We promised someone a while back that we would do a post on how to make your own sourdough bread. The culture itself becomes a drop-in replacement for commercial yeast, and is very easy to make. Here are recipes for both the culture and the bread…

How to make a sourdough culture

  1. Get yourself some organic wholemeal or wholewheat flour (you can also use rye flour).
  2. Put about 3 tablespoons of flour in a jar or plastic container.
  3. Add about 3/4 of a cup of cold water.
  4. Mix the flour and water well.
  5. Cover the container with some loosely fitted cling film and leave it hanging around on a kitchen bench.
  6. Everyday add another teaspoon or 2 of flour to the mix.
  7. In five days you’ll start to get some bubbling and a slightly sour smell. (You can cheat by adding some commercial yeast to the plant if you like; sometimes I have added the sediment from a bottle of homebrew ale just to get things started).
  8. Pour off and discard 1/2 of the mix and add about another 1/3 cup of water and another tablespoon of flour. Stir well.
  9. Keep feeding it with a teaspoon or 2 of flour for another few days.
  10. After this time it should be ready to use.

And that’s it – that’s your culture. Simply pour 1/2 of the mix into your bread recipe and top up the remaining 1/2 with a little water and some more flour. Repeat this every time you make another loaf – pour half into your bread and keep and feed the other half.Some bakeries in Europe have been making bread this way for several hundred years, all the time using the same culture: using half for the bread, and keeping and feeding the remainder.

If you keep the culture in the fridge you don’t need to feed it as often, but it will take a while to wake up when you want to use it again.

Just a few notes about it’s properties when cooking. Generally, you are dealing with a mix of lactobacillus and some yeasts which are often wild. This means that your bread won’t prove like it does with commercial yeasts (unless of course you threw some commercial yeast into the starter.) The bread doesn’t puff up as much before you put it in the oven and proving times should be longer than with commercial yeast.

Making your bread dough and leaving it to prove overnight is often worthwhile. With sourdough loaves most of the rise happens when you put it in a hot oven. Bakers call this “oven kick” as all the gases generated by the culture try to get out of the loaf but are trapped in the gluten structure.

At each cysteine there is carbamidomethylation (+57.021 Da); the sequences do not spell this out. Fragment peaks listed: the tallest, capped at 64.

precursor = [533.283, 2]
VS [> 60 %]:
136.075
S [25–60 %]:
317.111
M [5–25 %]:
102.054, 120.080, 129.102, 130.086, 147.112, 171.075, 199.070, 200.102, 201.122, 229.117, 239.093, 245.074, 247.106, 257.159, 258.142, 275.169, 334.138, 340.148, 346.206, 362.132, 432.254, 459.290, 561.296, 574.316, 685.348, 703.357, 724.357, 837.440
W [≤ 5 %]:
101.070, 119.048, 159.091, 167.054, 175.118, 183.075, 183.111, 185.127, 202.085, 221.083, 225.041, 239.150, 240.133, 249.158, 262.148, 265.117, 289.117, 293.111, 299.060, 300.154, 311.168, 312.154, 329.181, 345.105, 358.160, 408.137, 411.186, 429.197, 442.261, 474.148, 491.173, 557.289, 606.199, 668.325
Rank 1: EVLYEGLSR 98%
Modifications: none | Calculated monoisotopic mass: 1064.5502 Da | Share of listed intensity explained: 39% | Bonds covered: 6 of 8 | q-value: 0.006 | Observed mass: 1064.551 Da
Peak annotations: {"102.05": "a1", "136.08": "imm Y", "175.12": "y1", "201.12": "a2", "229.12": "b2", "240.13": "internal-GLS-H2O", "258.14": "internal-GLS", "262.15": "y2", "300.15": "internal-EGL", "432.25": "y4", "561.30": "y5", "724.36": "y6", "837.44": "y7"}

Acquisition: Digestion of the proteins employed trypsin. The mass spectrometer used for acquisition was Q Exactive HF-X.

It’s always a good idea to place some slits in the loaf before you cook when you’re dealing with a lot of oven kick as this helps the loaf expand in the oven in a pleasing way.

Now to the bread itself…

How to make a sourdough loaf

Ingredients

2 cups plain flour
2 cups wholemeal flour
3 tablespoons oil
2 tablespoons sugar
2 teaspoons salt
1 & 1/2 cups water
1/2 to 3/4 cup sourdough culture (i.e. whatever quantity is half of your current culture)

Method

  1. In a large bowl, add the sourdough culture, sugar, oil, flours, salt and water.
  2. Mix everything together with a spoon until roughly incorporated.
  3. Knead the dough for about 10 minutes, or until it is smooth and elastic. You may need to add more flour as you go if the mixture is too sticky.
  4. Cover the bowl with cling film and leave to prove for at least two hours (longer is better).
  5. After proving, knead the dough again for a few minutes.
  6. Shape the loaf and place it on a well-floured baking tray.
  7. Make several deep slits across the top of the loaf to allow it to rise and expand further in the oven.
  8. Leave for at least another hour (outside the oven).
  9. Meanwhile, heat oven to 200C.
  10. Place the loaf in oven. Reduce the temperature to around 190C, and cook for 1 hour, or until it sounds hollow when tapped. Bear in minds that sourdough is by nature much denser than bread made with commercial yeasts, and thus takes longer to cook.
  11. When done, remove from the oven and allow to cool. This type of bread is better the next day.

Serve and enjoy!

This is what real bread tastes like!

Large coffee tins are great recycled as flour containers -
their tightly-fitting lids keeping weevils at bay!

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